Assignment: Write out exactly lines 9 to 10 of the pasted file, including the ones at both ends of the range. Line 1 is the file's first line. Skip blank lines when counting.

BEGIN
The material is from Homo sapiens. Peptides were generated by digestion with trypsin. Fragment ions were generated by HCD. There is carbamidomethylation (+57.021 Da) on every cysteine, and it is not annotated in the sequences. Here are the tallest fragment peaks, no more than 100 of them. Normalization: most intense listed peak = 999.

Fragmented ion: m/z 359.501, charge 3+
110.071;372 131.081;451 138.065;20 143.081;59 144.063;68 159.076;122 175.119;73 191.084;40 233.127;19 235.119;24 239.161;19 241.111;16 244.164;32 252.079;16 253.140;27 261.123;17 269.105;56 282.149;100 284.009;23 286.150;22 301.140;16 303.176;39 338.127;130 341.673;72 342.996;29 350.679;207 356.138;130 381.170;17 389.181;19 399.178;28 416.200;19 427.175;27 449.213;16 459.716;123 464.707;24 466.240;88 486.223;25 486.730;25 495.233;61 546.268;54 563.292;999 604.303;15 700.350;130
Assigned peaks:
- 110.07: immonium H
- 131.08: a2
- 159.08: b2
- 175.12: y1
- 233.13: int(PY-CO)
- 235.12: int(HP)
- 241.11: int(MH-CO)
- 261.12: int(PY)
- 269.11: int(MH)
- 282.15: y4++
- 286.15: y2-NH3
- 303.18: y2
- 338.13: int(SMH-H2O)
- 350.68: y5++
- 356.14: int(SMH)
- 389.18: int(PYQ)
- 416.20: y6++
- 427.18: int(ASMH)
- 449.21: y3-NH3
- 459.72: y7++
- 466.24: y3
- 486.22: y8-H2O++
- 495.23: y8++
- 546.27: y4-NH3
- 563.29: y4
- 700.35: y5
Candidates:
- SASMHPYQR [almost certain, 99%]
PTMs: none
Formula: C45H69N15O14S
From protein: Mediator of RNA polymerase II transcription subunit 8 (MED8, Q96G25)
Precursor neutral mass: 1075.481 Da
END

- 233.13: int(PY-CO)
- 235.12: int(HP)